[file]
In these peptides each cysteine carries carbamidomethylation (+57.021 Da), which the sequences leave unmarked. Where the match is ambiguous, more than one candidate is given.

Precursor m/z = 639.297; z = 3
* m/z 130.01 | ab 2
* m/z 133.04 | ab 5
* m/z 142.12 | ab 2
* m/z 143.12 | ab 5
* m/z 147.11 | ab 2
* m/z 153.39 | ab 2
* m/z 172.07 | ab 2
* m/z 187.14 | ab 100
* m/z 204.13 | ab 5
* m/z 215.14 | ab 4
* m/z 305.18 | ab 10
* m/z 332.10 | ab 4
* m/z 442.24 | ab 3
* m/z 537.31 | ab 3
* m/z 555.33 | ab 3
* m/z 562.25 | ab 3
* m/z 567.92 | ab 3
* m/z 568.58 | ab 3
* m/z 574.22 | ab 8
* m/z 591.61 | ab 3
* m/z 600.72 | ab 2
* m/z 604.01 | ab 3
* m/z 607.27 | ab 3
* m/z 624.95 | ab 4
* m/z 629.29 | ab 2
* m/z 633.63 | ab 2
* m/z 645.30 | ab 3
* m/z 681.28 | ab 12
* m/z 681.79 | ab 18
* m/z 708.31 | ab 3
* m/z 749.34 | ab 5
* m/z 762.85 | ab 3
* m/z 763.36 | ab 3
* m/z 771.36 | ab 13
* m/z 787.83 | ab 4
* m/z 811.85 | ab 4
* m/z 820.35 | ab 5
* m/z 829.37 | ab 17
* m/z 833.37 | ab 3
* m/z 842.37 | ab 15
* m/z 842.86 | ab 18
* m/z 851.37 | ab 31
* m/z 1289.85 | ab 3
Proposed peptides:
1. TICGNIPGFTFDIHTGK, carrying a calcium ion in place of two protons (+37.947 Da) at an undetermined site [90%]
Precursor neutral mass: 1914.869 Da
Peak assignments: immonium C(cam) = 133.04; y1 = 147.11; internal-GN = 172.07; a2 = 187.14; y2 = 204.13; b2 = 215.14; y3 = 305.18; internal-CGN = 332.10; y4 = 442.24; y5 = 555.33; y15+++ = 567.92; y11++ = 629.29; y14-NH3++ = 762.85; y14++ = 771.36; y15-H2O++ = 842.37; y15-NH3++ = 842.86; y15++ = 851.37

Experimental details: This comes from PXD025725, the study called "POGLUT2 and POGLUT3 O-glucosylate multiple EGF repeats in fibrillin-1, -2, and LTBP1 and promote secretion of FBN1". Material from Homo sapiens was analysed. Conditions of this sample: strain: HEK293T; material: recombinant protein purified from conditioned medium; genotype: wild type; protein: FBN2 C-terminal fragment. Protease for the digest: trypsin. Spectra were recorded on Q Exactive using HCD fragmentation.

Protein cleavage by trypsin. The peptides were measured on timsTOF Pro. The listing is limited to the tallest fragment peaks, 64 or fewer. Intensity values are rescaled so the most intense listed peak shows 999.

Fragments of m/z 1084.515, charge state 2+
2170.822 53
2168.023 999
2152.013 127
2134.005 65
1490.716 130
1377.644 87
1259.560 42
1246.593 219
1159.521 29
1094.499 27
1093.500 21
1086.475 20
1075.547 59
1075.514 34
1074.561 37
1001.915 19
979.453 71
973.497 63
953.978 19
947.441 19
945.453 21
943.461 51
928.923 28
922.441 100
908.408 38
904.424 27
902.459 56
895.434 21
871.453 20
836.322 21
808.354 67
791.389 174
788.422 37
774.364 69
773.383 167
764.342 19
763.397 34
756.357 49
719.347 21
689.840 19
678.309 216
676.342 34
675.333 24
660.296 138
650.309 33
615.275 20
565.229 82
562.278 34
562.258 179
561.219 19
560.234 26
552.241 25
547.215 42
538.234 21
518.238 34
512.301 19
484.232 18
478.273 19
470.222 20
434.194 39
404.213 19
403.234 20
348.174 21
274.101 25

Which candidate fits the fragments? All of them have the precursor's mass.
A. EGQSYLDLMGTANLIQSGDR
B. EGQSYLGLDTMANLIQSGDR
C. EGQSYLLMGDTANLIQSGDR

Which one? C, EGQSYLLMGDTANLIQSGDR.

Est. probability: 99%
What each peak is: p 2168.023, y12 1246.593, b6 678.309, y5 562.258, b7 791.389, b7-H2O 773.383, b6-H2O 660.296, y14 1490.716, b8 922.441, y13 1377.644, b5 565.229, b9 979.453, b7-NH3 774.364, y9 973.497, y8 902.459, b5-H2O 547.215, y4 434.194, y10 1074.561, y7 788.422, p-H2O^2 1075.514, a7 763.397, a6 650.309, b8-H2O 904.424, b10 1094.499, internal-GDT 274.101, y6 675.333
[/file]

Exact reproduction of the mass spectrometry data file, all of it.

In these peptides each cysteine carries carbamidomethylation (+57.021 Da), which the sequences leave unmarked. Where the match is ambiguous, more than one candidate is given.

Precursor m/z = 639.297; z = 3
* m/z 130.01 | ab 2
* m/z 133.04 | ab 5
* m/z 142.12 | ab 2
* m/z 143.12 | ab 5
* m/z 147.11 | ab 2
* m/z 153.39 | ab 2
* m/z 172.07 | ab 2
* m/z 187.14 | ab 100
* m/z 204.13 | ab 5
* m/z 215.14 | ab 4
* m/z 305.18 | ab 10
* m/z 332.10 | ab 4
* m/z 442.24 | ab 3
* m/z 537.31 | ab 3
* m/z 555.33 | ab 3
* m/z 562.25 | ab 3
* m/z 567.92 | ab 3
* m/z 568.58 | ab 3
* m/z 574.22 | ab 8
* m/z 591.61 | ab 3
* m/z 600.72 | ab 2
* m/z 604.01 | ab 3
* m/z 607.27 | ab 3
* m/z 624.95 | ab 4
* m/z 629.29 | ab 2
* m/z 633.63 | ab 2
* m/z 645.30 | ab 3
* m/z 681.28 | ab 12
* m/z 681.79 | ab 18
* m/z 708.31 | ab 3
* m/z 749.34 | ab 5
* m/z 762.85 | ab 3
* m/z 763.36 | ab 3
* m/z 771.36 | ab 13
* m/z 787.83 | ab 4
* m/z 811.85 | ab 4
* m/z 820.35 | ab 5
* m/z 829.37 | ab 17
* m/z 833.37 | ab 3
* m/z 842.37 | ab 15
* m/z 842.86 | ab 18
* m/z 851.37 | ab 31
* m/z 1289.85 | ab 3
Proposed peptides:
1. TICGNIPGFTFDIHTGK, carrying a calcium ion in place of two protons (+37.947 Da) at an undetermined site [90%]
Precursor neutral mass: 1914.869 Da
Peak assignments: immonium C(cam) = 133.04; y1 = 147.11; internal-GN = 172.07; a2 = 187.14; y2 = 204.13; b2 = 215.14; y3 = 305.18; internal-CGN = 332.10; y4 = 442.24; y5 = 555.33; y15+++ = 567.92; y11++ = 629.29; y14-NH3++ = 762.85; y14++ = 771.36; y15-H2O++ = 842.37; y15-NH3++ = 842.86; y15++ = 851.37

Experimental details: This comes from PXD025725, the study called "POGLUT2 and POGLUT3 O-glucosylate multiple EGF repeats in fibrillin-1, -2, and LTBP1 and promote secretion of FBN1". Material from Homo sapiens was analysed. Conditions of this sample: strain: HEK293T; material: recombinant protein purified from conditioned medium; genotype: wild type; protein: FBN2 C-terminal fragment. Protease for the digest: trypsin. Spectra were recorded on Q Exactive using HCD fragmentation.

Protein cleavage by trypsin. The peptides were measured on timsTOF Pro. The listing is limited to the tallest fragment peaks, 64 or fewer. Intensity values are rescaled so the most intense listed peak shows 999.

Fragments of m/z 1084.515, charge state 2+
2170.822 53
2168.023 999
2152.013 127
2134.005 65
1490.716 130
1377.644 87
1259.560 42
1246.593 219
1159.521 29
1094.499 27
1093.500 21
1086.475 20
1075.547 59
1075.514 34
1074.561 37
1001.915 19
979.453 71
973.497 63
953.978 19
947.441 19
945.453 21
943.461 51
928.923 28
922.441 100
908.408 38
904.424 27
902.459 56
895.434 21
871.453 20
836.322 21
808.354 67
791.389 174
788.422 37
774.364 69
773.383 167
764.342 19
763.397 34
756.357 49
719.347 21
689.840 19
678.309 216
676.342 34
675.333 24
660.296 138
650.309 33
615.275 20
565.229 82
562.278 34
562.258 179
561.219 19
560.234 26
552.241 25
547.215 42
538.234 21
518.238 34
512.301 19
484.232 18
478.273 19
470.222 20
434.194 39
404.213 19
403.234 20
348.174 21
274.101 25

Which candidate fits the fragments? All of them have the precursor's mass.
A. EGQSYLDLMGTANLIQSGDR
B. EGQSYLGLDTMANLIQSGDR
C. EGQSYLLMGDTANLIQSGDR

Which one? C, EGQSYLLMGDTANLIQSGDR.

Est. probability: 99%
What each peak is: p 2168.023, y12 1246.593, b6 678.309, y5 562.258, b7 791.389, b7-H2O 773.383, b6-H2O 660.296, y14 1490.716, b8 922.441, y13 1377.644, b5 565.229, b9 979.453, b7-NH3 774.364, y9 973.497, y8 902.459, b5-H2O 547.215, y4 434.194, y10 1074.561, y7 788.422, p-H2O^2 1075.514, a7 763.397, a6 650.309, b8-H2O 904.424, b10 1094.499, internal-GDT 274.101, y6 675.333